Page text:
Follow-up syphilis serology (RPR) is recommended at three, six and 12 months after completing treatment. A four-fold drop in RPR titre (eg 1:8 to 1:2) is indicative of adequate treatment response.5 Expert advice should be sought if the RPR fails to drop as expected or is rising, which may be suggestive of treatment failure or re-infection. Treponemal tests (syphilis total chemiluminescent microparticle immunoassay antibodies and T. pallidum particle agglutination ) in isolation should not be used to guide treatment decisions as they are expected to remain reactive for life.

Case continued

The patient returned for treatment five days later and had a repeat RPR level on the day of treatment that was 1:16. The patient was treated with a single dose of benzathine benzylpenicillin 2.4 MU (1.8 g), with resolution of the penile ulcer by two weeks. Contact tracing was conducted for his sexual partners from the preceding three months. The patient was commenced on both hepatitis A and B vaccination courses as he had no history of prior vaccination. He was also commenced on HIV PrEP and had follow-up syphilis serology (RPR) at three months. The result was 1:2, indicating successful response to treatment.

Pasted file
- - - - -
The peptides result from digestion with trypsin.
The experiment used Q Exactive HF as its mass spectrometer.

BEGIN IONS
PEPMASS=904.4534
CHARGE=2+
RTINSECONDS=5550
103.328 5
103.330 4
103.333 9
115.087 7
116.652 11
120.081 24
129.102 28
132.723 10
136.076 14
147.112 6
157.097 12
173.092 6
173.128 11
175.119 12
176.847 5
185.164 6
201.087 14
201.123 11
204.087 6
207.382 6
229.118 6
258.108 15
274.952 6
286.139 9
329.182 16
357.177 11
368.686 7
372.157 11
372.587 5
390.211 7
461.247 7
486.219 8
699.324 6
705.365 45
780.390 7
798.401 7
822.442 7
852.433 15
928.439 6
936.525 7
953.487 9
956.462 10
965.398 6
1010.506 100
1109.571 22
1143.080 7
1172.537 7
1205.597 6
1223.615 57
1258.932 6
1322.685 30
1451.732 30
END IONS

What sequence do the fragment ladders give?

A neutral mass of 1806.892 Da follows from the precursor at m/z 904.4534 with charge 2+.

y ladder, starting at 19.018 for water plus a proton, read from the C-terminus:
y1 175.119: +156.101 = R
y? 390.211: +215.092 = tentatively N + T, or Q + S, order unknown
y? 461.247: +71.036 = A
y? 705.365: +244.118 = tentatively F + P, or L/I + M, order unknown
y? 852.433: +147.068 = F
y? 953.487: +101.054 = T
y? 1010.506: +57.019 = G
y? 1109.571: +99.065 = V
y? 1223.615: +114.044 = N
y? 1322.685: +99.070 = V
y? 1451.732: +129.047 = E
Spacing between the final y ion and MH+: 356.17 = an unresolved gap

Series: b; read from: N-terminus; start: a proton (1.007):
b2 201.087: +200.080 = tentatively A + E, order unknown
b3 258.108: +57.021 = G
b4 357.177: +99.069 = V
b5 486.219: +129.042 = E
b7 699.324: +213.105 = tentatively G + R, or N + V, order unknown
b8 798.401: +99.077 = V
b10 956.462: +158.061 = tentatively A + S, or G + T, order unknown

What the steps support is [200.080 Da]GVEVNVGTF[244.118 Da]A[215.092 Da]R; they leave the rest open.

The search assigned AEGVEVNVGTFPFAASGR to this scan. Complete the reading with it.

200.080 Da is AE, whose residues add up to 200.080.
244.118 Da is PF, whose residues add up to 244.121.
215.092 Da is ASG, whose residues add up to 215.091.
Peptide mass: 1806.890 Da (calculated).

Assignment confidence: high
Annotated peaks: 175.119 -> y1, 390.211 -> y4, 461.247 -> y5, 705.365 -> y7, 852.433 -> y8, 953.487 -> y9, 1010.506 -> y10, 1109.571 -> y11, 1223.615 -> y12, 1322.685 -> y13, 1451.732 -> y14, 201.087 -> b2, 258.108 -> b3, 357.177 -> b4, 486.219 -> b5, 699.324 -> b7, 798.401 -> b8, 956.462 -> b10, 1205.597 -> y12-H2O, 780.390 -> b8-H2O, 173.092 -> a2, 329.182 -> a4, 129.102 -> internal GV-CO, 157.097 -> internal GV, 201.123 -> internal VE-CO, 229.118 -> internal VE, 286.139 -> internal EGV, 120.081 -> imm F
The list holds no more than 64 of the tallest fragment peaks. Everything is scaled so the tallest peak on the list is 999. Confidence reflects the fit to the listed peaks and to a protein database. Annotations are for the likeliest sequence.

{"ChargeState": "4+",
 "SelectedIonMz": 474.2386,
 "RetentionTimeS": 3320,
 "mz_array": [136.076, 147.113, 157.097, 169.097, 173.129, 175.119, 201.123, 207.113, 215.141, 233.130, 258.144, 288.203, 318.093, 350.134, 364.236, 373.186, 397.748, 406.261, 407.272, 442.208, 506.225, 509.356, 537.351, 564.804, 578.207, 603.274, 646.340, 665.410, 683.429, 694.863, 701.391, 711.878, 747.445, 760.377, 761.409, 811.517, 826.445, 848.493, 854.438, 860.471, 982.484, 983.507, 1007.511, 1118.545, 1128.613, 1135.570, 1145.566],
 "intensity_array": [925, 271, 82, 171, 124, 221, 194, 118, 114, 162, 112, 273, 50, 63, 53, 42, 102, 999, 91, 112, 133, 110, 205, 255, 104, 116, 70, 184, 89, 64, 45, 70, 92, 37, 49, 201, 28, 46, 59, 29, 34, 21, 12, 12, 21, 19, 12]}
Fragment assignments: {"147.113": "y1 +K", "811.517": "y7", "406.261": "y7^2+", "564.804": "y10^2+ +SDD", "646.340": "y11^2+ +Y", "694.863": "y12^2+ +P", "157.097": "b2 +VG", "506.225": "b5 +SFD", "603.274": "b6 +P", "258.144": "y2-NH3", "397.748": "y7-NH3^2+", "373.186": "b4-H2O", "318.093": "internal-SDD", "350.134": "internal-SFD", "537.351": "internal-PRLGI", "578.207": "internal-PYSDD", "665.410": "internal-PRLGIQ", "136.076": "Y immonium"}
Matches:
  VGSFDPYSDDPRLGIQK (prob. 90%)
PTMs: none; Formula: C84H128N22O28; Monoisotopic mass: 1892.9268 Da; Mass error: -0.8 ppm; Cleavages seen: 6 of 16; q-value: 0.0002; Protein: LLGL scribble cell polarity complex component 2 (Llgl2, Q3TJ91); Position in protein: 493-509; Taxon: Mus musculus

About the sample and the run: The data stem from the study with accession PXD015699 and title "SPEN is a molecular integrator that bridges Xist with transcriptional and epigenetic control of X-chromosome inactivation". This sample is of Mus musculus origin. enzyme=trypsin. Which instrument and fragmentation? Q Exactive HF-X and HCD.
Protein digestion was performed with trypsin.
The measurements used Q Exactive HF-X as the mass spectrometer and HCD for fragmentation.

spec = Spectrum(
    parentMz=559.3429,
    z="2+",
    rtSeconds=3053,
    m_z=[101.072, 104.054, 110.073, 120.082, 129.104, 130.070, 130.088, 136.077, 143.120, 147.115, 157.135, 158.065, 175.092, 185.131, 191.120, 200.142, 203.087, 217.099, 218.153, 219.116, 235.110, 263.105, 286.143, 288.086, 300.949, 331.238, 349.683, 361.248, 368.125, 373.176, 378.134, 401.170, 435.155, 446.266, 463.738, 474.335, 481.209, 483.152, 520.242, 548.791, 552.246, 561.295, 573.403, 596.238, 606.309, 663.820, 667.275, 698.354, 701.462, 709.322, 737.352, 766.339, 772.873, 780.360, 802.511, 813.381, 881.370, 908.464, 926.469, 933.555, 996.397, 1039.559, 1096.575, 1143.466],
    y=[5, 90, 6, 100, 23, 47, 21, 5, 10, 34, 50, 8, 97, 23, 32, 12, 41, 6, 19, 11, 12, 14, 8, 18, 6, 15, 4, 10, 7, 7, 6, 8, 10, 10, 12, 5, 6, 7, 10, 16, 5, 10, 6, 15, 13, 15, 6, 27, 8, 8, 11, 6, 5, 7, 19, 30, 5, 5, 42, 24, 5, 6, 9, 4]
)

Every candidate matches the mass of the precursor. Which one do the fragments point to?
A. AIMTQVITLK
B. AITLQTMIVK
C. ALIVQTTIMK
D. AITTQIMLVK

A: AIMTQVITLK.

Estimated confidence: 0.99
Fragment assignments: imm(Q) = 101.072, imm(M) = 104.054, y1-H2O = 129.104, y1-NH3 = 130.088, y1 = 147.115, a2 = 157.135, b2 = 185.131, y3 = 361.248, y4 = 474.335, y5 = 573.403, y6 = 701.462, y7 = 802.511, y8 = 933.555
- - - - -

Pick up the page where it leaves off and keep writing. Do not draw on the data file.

Key points

  • Genital ulcers may be due to infectious or non-infectious aetiologies, the most common cause being HSV-1 and HSV-2.
  • A painless genital ulcer in MSM is strongly suggestive of a primary syphilitic chancre, although syphilitic lesions may be painful and/or multiple.
  • Genital ulcers that occur in people who are sexually active should be swabbed for HSV-1, HSV-2 and T. pallidum PCR to aid prompt diagnosis and treatment, as syphilis serology may be negative in very early infection.
  • RPR should be repeated on the day of treatment to establish an accurate baseline for monitoring.
Competing interests: None.
Provenance and peer review: Not commissioned, externally peer reviewed.
Funding: None.
Correspondence to:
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GenitalSexually transmissible infectionsSyphilisUlcers